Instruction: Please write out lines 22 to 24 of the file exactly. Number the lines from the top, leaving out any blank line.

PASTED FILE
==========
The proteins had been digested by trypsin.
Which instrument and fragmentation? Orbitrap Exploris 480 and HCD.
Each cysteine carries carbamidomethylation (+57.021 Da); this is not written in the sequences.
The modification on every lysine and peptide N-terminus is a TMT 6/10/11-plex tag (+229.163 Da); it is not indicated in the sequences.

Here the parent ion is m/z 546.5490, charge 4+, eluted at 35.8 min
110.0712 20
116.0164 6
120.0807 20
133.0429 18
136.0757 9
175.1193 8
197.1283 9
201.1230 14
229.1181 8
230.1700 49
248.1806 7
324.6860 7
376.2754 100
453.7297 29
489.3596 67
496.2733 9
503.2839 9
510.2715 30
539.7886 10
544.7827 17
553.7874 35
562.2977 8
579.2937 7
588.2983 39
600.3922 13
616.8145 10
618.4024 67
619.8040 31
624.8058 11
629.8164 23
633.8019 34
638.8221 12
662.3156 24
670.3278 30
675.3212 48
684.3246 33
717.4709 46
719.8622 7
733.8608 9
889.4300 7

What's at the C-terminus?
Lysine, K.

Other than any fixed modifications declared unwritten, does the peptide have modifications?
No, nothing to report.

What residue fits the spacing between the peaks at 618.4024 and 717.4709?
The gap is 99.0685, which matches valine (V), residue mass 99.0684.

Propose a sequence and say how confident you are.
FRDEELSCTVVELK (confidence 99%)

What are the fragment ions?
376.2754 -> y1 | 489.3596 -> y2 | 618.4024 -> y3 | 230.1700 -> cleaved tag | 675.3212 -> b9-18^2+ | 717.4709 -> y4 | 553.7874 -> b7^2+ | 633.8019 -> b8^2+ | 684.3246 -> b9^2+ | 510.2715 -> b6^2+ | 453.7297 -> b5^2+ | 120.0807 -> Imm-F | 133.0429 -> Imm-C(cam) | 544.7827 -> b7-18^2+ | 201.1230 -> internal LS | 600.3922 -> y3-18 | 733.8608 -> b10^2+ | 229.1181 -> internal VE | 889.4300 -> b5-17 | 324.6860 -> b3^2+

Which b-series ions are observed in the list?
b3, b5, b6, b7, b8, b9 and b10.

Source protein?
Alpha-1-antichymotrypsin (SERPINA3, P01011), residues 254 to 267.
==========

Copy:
503.2839 9
510.2715 30
539.7886 10